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al., 2004 ). Some cultivars have commercial potential that is still unexploited, especially in Brazil; however, quince production has been resumed in subtropical climates ( IBGE, 2017 ). The fruit from most quince cultivars are firm, acidic, and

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In 1987, a study consisting of 3 training systems (TS) [Supported modified leader (S), Free Palmette (P) and Mini-Tatura (MT)] with Anjou (A), Bartlett (B) and Flemish Beauty (FB) on Quince A & C and Provonce C134, in a high and ultradensity planting, was initiated on a fine sandy loam soil. Blossoms were counted and removed during 1988 to 1990 seasons. Palmette TS increased bloom efficiency (BE) but did not affect the number of florets/cluster. Quince C produced higher BE than either QA or C134. Bartlett had the highest BE followed by A & FB. Anjou exhibited more florets/cluster than either B or FB. Rootstock or TS did not influence this variable.

Irrespective of rootstock and training, the largest trees were FB followed by A & B. Quince C produced trees smaller than QA & C134. Mini-Tatura reduced tree size significantly compared to S & P. The cumulative yield for 1991 & 92 (5th and 6th leaves) was 85 tonnes/ha for MT compared to 35 & 37 for S and P respectively. Quince clones had no effect on yield, but A was significantly less productive than B or FB. Cultivar, rootstock or training did not affect mean fruit weight during 1992. Bartlett had higher number of pears/tree compared to A & FB. Palmette training system produced more pears per tree in comparison to S and MT.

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. Asian pear and quince cultivar evaluation. Five asian pears on OH × F rootstock and five cultivars of quince on Quince A rootstock were obtained from Orange County Nursery (Orange County, CA) and planted at 2.4 × 4.9 m spacing in Spring 2002. Trees were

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particularly the genetic factors ( Wang and Cao, 1996 ). Not only different species, but also different cultivars of the same species present variations in their antioxidant profile. For example, a recent study has shown that the apple cultivar may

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to maximize yield of the new blush pear cultivar ‘ANP-0131’ should consider high density (≈2200 trees/ha) plantings on D6 or Quince A/Beurre Hardy rootstocks. Quince A/Beurre Hardy rootstocks produce fruit earlier and set fruit well, but the high crop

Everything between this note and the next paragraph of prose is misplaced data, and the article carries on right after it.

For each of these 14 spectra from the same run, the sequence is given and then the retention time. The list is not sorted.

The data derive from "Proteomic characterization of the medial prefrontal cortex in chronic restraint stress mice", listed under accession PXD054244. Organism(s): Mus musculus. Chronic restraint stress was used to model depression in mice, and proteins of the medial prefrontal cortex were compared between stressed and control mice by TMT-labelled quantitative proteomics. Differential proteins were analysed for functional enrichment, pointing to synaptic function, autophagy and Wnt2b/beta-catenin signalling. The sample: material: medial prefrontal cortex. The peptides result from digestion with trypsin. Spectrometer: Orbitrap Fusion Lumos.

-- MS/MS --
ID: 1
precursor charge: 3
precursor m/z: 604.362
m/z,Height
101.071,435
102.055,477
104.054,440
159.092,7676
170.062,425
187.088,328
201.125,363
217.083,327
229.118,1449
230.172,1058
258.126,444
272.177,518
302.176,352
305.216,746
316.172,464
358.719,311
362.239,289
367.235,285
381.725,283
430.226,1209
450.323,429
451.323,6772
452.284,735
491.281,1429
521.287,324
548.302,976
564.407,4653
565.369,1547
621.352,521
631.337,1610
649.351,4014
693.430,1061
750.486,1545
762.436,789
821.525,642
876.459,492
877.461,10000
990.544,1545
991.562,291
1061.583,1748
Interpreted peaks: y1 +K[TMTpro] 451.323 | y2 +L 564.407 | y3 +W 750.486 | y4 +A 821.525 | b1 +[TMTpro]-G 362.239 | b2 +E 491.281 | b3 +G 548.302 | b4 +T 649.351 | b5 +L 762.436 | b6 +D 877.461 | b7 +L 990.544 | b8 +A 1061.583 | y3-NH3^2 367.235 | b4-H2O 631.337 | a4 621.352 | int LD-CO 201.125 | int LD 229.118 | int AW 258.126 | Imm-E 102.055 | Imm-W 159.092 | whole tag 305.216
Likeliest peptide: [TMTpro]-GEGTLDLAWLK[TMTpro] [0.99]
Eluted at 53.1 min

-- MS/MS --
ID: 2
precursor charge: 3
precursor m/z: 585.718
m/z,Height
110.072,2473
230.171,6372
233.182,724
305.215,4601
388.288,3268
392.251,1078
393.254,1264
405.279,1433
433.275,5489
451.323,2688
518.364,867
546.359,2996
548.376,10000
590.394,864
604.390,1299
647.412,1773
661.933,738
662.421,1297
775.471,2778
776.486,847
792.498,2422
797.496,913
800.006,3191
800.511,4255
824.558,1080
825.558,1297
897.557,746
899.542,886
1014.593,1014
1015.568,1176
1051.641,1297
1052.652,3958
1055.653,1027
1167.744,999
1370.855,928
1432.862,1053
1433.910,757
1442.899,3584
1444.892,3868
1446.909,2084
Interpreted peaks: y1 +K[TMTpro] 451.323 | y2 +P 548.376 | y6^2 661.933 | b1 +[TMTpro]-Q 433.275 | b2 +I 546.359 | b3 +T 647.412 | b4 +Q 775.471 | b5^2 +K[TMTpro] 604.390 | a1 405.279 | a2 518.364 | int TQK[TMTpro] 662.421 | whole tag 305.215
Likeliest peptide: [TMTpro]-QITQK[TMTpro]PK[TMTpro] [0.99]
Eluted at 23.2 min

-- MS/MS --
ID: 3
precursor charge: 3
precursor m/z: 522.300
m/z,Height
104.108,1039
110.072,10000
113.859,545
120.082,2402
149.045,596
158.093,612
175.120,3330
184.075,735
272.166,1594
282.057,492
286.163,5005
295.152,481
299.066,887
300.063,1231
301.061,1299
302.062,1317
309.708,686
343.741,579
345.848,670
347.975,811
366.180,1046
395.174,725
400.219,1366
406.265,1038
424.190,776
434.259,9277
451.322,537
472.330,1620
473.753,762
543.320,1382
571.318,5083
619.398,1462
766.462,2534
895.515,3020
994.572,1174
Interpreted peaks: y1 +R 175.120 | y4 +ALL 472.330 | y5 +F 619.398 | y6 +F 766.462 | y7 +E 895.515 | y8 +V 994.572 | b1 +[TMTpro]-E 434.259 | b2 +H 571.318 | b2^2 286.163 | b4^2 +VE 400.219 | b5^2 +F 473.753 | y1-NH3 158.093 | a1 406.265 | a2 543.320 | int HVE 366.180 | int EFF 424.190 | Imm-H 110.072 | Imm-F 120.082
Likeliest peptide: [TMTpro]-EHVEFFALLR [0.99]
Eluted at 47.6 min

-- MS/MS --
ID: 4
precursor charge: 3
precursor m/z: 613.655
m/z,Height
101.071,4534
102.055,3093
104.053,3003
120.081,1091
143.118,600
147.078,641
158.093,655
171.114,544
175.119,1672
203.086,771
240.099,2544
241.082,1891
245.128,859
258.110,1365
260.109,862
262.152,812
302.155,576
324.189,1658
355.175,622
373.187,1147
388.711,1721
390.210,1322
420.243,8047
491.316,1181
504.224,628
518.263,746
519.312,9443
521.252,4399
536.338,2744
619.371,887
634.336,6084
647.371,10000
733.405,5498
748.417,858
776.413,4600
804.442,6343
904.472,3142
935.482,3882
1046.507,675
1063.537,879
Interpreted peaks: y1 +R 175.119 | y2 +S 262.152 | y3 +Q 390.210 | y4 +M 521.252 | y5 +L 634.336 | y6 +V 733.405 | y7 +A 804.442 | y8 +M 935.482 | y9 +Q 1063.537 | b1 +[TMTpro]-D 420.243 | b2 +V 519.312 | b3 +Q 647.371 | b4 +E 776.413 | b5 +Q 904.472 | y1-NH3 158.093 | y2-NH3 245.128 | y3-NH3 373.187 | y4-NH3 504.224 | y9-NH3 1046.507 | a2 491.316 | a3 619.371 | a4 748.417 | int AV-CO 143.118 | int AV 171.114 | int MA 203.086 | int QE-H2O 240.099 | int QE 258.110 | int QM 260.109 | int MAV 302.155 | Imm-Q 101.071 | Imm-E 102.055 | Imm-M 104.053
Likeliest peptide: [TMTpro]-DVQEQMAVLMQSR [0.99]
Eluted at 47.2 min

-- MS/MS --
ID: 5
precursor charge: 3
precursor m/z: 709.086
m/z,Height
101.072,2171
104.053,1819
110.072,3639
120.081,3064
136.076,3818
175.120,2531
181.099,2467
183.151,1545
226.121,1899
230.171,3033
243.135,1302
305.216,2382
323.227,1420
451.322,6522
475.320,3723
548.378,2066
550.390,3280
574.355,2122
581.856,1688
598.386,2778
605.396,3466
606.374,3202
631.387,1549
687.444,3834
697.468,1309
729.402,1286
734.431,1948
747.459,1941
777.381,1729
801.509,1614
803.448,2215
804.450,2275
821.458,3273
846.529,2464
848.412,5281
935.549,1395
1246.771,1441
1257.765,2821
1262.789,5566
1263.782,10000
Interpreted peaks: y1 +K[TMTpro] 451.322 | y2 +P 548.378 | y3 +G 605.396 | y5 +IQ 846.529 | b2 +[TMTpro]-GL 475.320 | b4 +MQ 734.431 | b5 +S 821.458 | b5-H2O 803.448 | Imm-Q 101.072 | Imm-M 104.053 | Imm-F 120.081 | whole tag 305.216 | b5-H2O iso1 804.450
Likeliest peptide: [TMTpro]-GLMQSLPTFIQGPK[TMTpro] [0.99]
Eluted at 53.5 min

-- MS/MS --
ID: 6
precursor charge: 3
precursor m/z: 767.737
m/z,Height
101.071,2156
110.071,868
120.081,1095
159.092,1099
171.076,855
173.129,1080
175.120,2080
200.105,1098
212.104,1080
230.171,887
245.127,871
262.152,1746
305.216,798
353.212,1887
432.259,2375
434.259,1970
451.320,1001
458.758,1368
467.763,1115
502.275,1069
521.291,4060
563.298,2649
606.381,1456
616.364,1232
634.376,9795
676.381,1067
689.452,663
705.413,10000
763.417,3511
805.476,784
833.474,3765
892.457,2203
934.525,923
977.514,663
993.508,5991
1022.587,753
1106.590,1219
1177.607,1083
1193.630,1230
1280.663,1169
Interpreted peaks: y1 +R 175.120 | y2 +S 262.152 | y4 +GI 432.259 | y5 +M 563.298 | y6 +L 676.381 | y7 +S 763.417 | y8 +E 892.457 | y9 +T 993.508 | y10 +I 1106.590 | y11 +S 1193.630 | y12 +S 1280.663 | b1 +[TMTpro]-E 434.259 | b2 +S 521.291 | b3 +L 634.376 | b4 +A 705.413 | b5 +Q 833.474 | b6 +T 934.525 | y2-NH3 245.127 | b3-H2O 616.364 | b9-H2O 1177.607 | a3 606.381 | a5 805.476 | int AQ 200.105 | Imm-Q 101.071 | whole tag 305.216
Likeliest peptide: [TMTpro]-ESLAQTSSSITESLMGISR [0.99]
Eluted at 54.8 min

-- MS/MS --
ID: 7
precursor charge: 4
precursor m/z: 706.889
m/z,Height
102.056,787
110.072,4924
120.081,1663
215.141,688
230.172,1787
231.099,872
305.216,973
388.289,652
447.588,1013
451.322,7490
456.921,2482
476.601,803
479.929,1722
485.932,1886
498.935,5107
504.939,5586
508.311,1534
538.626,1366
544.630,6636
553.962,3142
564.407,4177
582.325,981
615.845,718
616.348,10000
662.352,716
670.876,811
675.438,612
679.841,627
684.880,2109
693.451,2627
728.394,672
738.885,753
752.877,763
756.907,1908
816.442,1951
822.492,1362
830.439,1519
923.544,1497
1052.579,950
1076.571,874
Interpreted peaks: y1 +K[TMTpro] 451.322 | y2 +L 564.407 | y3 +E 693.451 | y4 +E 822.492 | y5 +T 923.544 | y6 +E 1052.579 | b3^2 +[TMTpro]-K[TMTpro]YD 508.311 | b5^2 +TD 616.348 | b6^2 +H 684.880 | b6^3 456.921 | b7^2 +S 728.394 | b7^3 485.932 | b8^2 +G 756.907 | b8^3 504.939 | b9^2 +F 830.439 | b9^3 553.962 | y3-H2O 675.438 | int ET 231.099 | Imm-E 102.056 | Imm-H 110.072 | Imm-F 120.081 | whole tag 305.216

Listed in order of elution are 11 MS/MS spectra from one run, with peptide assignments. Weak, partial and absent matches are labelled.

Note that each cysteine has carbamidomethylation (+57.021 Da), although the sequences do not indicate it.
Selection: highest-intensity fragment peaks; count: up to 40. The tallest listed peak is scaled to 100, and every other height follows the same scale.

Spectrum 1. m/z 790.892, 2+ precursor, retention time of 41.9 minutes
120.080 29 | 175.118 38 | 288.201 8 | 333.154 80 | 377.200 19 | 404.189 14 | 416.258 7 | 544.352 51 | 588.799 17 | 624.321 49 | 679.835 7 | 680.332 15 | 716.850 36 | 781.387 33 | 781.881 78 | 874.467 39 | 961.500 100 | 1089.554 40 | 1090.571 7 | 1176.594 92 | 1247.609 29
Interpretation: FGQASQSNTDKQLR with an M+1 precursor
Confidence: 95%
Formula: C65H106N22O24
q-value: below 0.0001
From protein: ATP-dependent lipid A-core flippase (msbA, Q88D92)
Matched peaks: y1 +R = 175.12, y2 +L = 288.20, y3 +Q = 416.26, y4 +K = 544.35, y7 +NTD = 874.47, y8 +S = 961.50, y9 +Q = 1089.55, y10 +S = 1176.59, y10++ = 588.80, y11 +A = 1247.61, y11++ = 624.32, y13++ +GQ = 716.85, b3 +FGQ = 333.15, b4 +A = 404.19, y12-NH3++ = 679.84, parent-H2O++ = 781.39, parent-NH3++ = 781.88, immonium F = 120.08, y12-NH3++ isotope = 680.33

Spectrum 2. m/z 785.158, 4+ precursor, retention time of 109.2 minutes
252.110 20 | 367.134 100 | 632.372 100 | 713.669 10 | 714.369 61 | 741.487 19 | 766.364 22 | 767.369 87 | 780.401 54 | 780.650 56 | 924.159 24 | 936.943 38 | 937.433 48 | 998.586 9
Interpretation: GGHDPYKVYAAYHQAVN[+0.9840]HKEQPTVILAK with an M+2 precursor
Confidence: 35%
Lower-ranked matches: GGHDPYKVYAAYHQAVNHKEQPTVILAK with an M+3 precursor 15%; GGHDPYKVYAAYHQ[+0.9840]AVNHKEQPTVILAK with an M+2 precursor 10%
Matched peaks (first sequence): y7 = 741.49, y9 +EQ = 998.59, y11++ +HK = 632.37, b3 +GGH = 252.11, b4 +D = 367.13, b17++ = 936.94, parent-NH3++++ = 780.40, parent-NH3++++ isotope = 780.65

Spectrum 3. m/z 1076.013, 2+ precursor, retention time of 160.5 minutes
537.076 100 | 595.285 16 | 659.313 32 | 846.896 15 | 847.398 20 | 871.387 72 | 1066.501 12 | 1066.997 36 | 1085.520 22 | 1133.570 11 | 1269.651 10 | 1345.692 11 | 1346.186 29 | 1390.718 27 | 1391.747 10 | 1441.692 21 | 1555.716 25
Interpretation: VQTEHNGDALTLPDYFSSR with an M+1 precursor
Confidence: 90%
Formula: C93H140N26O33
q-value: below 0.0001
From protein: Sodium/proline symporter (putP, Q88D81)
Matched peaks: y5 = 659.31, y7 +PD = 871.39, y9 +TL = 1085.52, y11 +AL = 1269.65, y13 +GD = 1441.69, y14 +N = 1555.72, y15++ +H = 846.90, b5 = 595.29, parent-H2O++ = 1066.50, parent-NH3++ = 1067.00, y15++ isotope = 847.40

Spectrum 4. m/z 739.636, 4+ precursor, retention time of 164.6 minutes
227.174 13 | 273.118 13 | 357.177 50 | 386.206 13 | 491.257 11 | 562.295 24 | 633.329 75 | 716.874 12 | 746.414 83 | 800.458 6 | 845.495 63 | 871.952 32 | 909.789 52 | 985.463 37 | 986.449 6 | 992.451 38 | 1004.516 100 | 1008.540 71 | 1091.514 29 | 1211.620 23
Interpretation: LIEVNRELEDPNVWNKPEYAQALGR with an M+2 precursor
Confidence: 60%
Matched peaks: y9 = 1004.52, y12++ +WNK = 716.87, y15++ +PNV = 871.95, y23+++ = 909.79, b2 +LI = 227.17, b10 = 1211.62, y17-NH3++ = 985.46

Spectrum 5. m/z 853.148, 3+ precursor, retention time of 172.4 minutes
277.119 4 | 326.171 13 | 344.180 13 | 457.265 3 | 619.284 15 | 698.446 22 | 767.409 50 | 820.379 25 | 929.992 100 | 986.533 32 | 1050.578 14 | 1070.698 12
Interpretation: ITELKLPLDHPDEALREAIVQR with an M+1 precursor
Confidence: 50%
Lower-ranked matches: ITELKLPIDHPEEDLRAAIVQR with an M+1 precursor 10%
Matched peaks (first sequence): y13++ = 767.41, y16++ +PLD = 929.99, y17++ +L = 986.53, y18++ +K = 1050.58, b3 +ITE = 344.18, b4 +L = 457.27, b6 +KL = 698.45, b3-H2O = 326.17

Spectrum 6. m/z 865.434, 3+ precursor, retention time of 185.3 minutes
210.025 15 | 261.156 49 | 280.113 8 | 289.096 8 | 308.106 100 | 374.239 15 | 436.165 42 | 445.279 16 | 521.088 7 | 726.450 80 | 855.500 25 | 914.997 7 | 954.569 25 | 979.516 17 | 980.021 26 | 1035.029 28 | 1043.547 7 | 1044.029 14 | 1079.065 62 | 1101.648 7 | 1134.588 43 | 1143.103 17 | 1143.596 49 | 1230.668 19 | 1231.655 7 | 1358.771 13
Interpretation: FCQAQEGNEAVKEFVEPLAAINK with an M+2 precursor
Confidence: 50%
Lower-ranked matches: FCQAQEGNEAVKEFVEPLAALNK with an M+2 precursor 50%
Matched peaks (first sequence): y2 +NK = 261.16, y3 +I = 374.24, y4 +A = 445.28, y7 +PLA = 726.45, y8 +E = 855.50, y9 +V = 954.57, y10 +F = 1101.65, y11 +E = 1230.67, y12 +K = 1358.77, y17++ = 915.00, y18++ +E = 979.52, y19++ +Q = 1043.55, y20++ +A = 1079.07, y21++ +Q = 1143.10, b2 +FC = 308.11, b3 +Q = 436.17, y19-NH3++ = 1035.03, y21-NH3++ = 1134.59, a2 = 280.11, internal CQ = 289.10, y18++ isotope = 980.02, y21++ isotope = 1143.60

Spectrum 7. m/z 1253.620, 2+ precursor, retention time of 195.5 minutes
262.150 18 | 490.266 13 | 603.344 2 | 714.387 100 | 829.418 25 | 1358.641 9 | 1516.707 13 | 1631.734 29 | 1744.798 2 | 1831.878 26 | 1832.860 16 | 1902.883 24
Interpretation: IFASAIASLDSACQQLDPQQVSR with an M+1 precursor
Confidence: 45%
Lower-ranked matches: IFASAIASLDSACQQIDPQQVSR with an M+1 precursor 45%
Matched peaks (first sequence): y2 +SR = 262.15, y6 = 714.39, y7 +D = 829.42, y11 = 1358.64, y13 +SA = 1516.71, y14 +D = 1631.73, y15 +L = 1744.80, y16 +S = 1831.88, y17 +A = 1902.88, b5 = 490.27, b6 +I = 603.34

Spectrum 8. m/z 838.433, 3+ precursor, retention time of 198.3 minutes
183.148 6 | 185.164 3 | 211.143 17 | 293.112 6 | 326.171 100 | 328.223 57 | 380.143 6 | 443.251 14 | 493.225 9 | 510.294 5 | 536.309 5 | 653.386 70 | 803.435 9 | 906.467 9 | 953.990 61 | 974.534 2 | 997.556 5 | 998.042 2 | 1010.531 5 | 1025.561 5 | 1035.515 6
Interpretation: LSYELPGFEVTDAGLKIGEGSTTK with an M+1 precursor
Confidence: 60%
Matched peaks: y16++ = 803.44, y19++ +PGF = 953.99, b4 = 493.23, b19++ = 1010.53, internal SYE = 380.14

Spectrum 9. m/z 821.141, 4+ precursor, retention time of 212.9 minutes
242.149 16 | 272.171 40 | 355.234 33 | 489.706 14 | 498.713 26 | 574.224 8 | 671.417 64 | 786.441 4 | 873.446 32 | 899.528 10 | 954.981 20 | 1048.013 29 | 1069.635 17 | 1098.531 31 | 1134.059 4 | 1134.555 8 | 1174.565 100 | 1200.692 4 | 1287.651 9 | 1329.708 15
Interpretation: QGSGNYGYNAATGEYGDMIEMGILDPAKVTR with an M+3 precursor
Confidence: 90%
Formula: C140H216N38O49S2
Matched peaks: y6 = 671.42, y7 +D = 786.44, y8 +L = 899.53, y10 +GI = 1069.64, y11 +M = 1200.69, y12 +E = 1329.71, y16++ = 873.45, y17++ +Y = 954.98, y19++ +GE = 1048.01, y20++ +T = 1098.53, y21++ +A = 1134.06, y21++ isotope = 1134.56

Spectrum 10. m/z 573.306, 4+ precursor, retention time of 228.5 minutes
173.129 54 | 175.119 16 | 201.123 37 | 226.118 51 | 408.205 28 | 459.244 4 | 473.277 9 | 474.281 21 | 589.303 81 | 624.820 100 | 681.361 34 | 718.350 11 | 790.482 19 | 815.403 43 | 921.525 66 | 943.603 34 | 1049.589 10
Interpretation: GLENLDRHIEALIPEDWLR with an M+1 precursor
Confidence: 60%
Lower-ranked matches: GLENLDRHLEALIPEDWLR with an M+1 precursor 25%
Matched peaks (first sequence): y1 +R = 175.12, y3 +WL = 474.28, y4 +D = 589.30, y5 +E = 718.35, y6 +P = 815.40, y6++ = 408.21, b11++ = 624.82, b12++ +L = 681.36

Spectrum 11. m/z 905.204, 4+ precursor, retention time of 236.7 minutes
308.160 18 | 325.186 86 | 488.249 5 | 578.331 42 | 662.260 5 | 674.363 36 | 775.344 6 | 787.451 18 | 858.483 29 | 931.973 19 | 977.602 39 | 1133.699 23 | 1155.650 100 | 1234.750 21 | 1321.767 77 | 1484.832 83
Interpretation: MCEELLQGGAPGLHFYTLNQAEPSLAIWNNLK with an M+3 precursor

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The similarity or differences of peroxidase isozymes in rootstocks and scions may influence their graft compatibility. This study was conducted to identify peroxidase isozymes and/or other proteins that may be used as markers to predict compatibility between pear and various quince clones. `Bartlett' (BT) and `Beurre Hardy' (BH) pear cultivars were budded on 13 selected quince clones and quince A (QA) rootstocks; BT and BH cultivars are known to be incompatible and compatible, respectively, with quince root stocks. Bark and cambial tissues were taken from unbudded rootstocks, scions, and 4 cm above and below the graft union for isozyme analysis. Samples were collected 1, 2, 3, and 12 months after grafting. In addition, samples from the graft unions were also analyzed 12 months after grafting. Isozyme separation was performed by starch gel electrophoresis. Many isozyme bands were commonly observed in the two scions; however, one anodal peroxidase was detected in BH but not in BT samples. This isozyme was also detected in QA and in all but four quince clones. Protein profiles of bark tissues from QA and three pear scions (BT, `Bosc', and P. crassane) were determined using SDS-PAGE. In general, protein profiles of the three pear cultivars appeared remarkably similar; however, P. crassane (a compatible pear cultivar on QA) had a 63 kDa protein, which was absent in BT and faintly observed in `Bosc' (intermediate compatibility). Our results suggest that these isoperoxidase and polypeptide could be associated with pear/quince graft compatibility.